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Origin: Harbo and Samuelson

DigiTrad:
HARBO AND SAMUELSON


Related threads:
Tune/CHORDS: Harbo and Samuelson...? (12)
Harbo and Samuelsen Rowing Record Falls (7)
Tarbo and Samuelson (13)
Harbo & Samuelson (9)


Rita64 21 Jun 99 - 09:52 PM
Winters Wages 21 Jun 99 - 10:08 PM
Rita64 21 Jun 99 - 10:14 PM
Frank of Toledo 21 Jun 99 - 10:24 PM
Barry Finn 22 Jun 99 - 02:12 AM
Roger in Baltimore 22 Jun 99 - 05:53 AM
dick greenhaus 22 Jun 99 - 10:41 AM
GUEST,spndrft@earthlink.net 22 Jun 00 - 09:13 AM
GUEST,spndrft@earthlink.net 22 Jun 00 - 11:33 AM
Margo 23 Jun 00 - 01:36 AM
GUEST,Mary Harboe 29 Dec 07 - 03:49 AM
Barry Finn 29 Dec 07 - 11:29 PM
GUEST,Tatiana Rezva, Ocean Rowing Society Interna 14 Mar 08 - 09:52 AM
Charley Noble 14 Mar 08 - 10:11 AM
GUEST,iancarterb 15 Mar 08 - 01:28 AM
Haruo 12 Dec 11 - 04:04 AM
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Subject: Harbo and Samuelson - info required
From: Rita64
Date: 21 Jun 99 - 09:52 PM

I accidentally found the song below in the Mudcat Database and since then have marvelled at the similarity between "Samuelson" and my great-great-grandfather's life (his surname also being Samuelson, though he came from Sweden, not Norway). I feel compelled to do some detective work. Can anyone give me information about this song and the man who composed the lyrics?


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Subject: RE: Harbo and Samuelson - info required
From: Winters Wages
Date: 21 Jun 99 - 10:08 PM

Fair Youngmaid: According to the group "Forbitter" it was written by their friend Jerry Bryant Copyright 1988 and recorded by them on their album "On The Ran Tan" The song is reported to be a true story of the first succesful attempt to row across the Atlantic...Hope this helps Winter Wages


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Subject: Lyr Add: HARBO AND SAMUELSON (Jerry Bryant)
From: Rita64
Date: 21 Jun 99 - 10:14 PM

Whoops, forgot to post the song. Here 'tis:

HARBO AND SAMUELSON
(Jerry Bryant)

In Brooklyn, New York, at the turn of the century,
Lived two young Norwegians so brave and so bold:
Frank Samuelson only half way through his twenties;
George Harbo had just become thirty years old.

Now Harbo had spent all his life on the water.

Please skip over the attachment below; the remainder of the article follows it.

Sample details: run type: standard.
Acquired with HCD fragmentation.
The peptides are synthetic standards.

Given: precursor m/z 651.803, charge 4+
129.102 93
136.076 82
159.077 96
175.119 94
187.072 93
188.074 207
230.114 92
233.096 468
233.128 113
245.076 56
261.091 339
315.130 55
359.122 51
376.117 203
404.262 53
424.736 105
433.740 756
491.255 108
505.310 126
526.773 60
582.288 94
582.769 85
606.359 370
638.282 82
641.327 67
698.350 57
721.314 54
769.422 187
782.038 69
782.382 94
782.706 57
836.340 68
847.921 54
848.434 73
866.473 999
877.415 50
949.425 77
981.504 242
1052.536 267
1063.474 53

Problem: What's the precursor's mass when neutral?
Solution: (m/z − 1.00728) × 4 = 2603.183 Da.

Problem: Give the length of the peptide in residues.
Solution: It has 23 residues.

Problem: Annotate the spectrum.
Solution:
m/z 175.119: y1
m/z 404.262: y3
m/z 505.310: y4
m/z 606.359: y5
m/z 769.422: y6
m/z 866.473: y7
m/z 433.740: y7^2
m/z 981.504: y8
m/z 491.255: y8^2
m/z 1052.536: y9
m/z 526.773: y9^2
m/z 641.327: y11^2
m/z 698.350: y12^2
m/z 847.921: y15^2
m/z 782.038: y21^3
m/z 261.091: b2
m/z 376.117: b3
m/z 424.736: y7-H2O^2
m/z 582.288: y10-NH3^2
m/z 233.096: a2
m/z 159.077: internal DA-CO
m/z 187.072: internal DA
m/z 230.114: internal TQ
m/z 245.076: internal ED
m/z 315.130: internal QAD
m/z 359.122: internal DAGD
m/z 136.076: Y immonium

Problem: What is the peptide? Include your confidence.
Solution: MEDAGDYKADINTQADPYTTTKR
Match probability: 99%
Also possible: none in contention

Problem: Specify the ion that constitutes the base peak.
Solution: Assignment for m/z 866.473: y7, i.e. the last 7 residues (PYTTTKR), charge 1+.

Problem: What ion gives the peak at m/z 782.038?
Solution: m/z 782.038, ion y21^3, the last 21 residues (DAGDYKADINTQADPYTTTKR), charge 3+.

He shipped in square-riggers when only a lad.
His partner likewise was no stranger to working.
No matter the task, he gave all that he had.

That year a rich publisher offered a challenge,
That men in a vessel, no matter the size,
Couldn't cross the Atlantic without steam or canvas.
Ten thousand dollars he named as a prize.

Now, dredging up oysters by hand is no picnic,
And these two Norwegians were tough as a whip.
Says Frank, "If we row only four miles an hour,
In fifty-four days we could finish the trip."

CHORUS: "We'll see you in France or we'll see you in Heaven!"
Cried Harbo and Samuelson out on the bay--
Two hardy young oystermen after adventure
And no one believed they could row all the way.

Obtaining a sponsor, they started their training.
They ordered a dory of cedar and oak,
Just eighteen feet long with a draft of eight inches,
And Fox was the name of their cockleshell boat.

On the sixth day of June, eighteen-ninety-and-six,
Messers Harbo and Samuelson started to row.
They took food and water to last until August,
And the newspapers said they were foolish to go. CHORUS

From the slips of Manhattan they rowed through The Narrows,
Out onto the Gulf Stream and over the deep.
Each day they would row eighteen hours together.
At night, they took turns getting three hours sleep.

Their stove wouldn't light so they ate cold provisions.
Their arms and their legs became swollen and cramped.
The odd passing vessel that took them on board
Was their only relief from the cold and the damp.

Then out on the Grand Banks the weather attacked them.
The wind humped the water into mountainous waves.
They lashed down their oars and tied on their lifelines
And prayed they were not going straight to their graves. CHORUS

Then out of the dark came a monstrous wave
Capsizing the Fox and her terrified crew.
Their lifelines held fast but they lost half their water,
And most of their food it was swept away too.

They carefully rationed the little remaining,
Praying for help as they rowed o'er the brine.
Then out in the distance they spied a tall ship
With the colors of Norway a-floating behind.

The captain could not be convinced they weren't crazy,
But he gave them supplies and they went on their way.
By the lines on the charts, they were halfway to Europe,
But now they must row sixty miles every day. CHORUS

The weather held fair and the two men kept pulling,
All through each long day and far into each night.
Then early one morning before the sun rose,
Out on the horizon they spotted a light.

On August the first, they made land off St. Mary's,
On the south coast of England, just by Bishop's Rock.
In amazement the townsfolk gathered down by the water
Where Harbo and Samuelson barely could walk.

Most men would have stopped then and basked in the glory,
After having been sun-beaten, capsized and starved,
But they were both back in the boat the next morning,
And in less than a week they arrived at La Havre. CHORUS

So, those of you listening who yearn for adventure
Like Harbo and Samuelson so long ago,
Like them be prepared for the task you are facing.
They were not only brave but, by God, they could row! CHORUS

Copyright Jerry Bryant
Recorded by William Pint and Felicia Dale on PORT OF DREAMS
Note: A true story. For a followup, see the Ballad of Lewis Mills
@sailor @row
filename[ HARBOSML
EGH
OCT98


Copied from the Digital Tradition Folk Song Database at Mudcat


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Subject: RE: Harbo and Samuelson - info required
From: Frank of Toledo
Date: 21 Jun 99 - 10:24 PM